What would be the speed equation then at the same grade as the OP?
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Postby RickF » Thu Feb 25, 2010 8:03 am

The Chief wrote:What happens when ya throw on a 75lb pack and start your "hike" at 10k and your destination is roughly at 12.5k in three miles?

What would be the speed equation then at the same grade as the OP?


Chief makes a very good point. And in my opinion there are more variables than just the degree of incline and pack weight that affect rate of travel. Some of the other key variables include the type or ruggedness of the terrain, altitude, the general condition the traveler(s).

In the past I've given in to over-analyzing estimated travel time for some longer trips and then found that its usually controlled by the speed of the slowest member of the group.

I have a simpified travel rate tool in an Excel spreadsheet. First I break down a trip into segments based on six generalized travel modes ranging from the easiest to the most difficult:
Class 1 trail
Class 1 trail w/ full pack
Class 2 x-c scramble
Class 2 x-c scramble w/ full pack
Class 3 climbing
Class 5 climbing

Then for each travel mode I apply a horizontal travel rate and a vertical travel rate. My horizontal rates range from 3 mph for easy trail walking carrying only a light day pack to o.5 mph for the hardest off-trail technical terrain. I use two sets of vertical rates, one for ascending and one for descending. Ascending rate components vary from 2,000 ft per hour to 250 ft. per hour while descending rates vary from 3,000 ft. per hour to 375 ft. per hour.

(I tried tp insert an example of one of my Excel worksheets but it didn't display right)

I've tested this theory a few times and found it to be pretty accurate. For solo trips a lot depends on how I feel the day of the outing. When I go with a partner, or a party of friends, the group only travels as fast as the slowest individual.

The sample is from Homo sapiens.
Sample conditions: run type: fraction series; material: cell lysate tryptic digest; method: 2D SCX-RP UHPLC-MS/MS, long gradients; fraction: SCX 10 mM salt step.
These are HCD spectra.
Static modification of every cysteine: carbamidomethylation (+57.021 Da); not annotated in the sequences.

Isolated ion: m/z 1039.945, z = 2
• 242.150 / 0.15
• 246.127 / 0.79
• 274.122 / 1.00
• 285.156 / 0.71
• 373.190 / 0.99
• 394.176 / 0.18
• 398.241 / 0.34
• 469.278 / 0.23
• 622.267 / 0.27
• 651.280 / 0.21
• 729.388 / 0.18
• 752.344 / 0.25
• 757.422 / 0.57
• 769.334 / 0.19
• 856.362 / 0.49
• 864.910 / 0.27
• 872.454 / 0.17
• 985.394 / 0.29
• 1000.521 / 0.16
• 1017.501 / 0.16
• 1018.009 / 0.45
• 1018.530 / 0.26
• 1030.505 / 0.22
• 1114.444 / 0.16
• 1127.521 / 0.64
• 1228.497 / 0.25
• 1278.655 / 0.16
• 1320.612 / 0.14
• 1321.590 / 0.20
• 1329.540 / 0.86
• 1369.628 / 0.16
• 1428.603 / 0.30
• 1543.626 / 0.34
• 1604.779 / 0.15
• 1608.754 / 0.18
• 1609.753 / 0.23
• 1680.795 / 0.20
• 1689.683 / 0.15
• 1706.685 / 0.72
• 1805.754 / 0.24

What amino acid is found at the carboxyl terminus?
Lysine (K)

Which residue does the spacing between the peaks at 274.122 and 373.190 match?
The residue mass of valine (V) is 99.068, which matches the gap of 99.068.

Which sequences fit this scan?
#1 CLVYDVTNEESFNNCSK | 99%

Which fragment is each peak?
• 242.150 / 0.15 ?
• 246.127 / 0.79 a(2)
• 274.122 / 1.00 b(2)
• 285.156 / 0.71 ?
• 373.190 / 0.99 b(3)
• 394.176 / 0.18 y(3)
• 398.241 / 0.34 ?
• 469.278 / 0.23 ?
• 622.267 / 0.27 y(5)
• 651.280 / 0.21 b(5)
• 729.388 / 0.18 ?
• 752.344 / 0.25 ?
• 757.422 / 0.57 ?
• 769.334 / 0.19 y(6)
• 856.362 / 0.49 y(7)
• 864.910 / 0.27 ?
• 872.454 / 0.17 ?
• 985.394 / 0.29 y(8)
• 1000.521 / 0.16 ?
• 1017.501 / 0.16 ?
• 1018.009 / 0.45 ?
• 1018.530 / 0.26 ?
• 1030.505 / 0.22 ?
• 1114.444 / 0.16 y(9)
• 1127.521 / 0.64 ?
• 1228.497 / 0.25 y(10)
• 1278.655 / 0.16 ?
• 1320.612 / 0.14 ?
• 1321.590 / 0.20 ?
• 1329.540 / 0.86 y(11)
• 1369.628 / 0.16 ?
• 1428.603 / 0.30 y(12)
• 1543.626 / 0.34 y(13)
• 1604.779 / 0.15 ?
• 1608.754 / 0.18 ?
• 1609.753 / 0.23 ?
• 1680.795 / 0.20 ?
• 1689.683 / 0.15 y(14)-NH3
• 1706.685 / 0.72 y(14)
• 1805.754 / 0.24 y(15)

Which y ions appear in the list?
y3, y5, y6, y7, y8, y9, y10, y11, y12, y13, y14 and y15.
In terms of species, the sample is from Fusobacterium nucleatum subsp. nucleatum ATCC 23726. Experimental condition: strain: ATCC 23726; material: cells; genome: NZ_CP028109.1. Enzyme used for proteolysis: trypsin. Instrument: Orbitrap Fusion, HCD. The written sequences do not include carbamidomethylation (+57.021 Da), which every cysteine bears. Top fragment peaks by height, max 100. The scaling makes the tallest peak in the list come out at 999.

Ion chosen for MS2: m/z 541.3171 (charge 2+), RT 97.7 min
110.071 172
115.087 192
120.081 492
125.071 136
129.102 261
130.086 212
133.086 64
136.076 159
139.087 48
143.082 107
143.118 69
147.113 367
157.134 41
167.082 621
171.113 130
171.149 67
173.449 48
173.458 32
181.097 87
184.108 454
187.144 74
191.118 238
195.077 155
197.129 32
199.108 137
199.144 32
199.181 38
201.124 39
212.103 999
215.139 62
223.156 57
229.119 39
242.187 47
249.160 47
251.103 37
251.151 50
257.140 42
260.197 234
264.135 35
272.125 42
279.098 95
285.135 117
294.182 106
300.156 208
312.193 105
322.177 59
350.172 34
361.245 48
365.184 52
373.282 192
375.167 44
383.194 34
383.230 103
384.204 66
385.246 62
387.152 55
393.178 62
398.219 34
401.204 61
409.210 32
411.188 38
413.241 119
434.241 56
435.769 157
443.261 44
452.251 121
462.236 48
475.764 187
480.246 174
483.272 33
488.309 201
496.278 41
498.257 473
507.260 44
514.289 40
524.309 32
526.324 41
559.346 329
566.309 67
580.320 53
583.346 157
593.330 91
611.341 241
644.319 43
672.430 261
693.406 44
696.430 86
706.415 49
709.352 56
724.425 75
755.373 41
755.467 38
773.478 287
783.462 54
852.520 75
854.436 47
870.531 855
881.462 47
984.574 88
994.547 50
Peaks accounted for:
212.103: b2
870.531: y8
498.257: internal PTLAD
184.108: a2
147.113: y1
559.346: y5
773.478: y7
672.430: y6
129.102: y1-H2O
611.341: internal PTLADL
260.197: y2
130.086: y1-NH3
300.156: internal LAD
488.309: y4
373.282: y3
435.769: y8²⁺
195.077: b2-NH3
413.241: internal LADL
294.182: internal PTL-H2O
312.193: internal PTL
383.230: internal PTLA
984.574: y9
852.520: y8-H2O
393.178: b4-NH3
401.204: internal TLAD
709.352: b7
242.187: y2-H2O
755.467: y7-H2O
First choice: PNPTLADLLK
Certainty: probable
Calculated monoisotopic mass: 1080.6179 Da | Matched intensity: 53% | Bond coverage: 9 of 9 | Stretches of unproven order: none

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Postby Ze » Thu Feb 25, 2010 2:59 pm

I agree. I'm not stating it's some all-encompassing thing...more like a baseline speed / grade relationship before other factors are considered like the ones you mentioned. It would be interesting to compare this curve with another one 1) while carrying a heavy backpack 2) over various tough terrains 3) at altitude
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Postby nhluhr » Thu Feb 25, 2010 4:44 pm

FortMental wrote:
nhluhr wrote:I was thinking about this exact topic the other day while following my wife down a very steep 'hiking trail'. Going up, she kept remarking that we'd make much better time on the return. I was dubious. I am talking about a grade of near 100%.


At a grade of %100, your return trip should have been much, much faster. Way faster. If you were a ball.
Well, if I was a ball, I never would have gotten up the trail. Does that create a divide-by-zero error?
Ze wrote:I agree. I'm not stating it's some all-encompassing thing...
True! Nothing chartable can account for ALL permutations. I don't see why everybody has such a case of the ass about somebody who is graphing actual data and attempting to explain it. Perhaps some of the conclusions you drew from the data were questionable but I found the plots very interesting.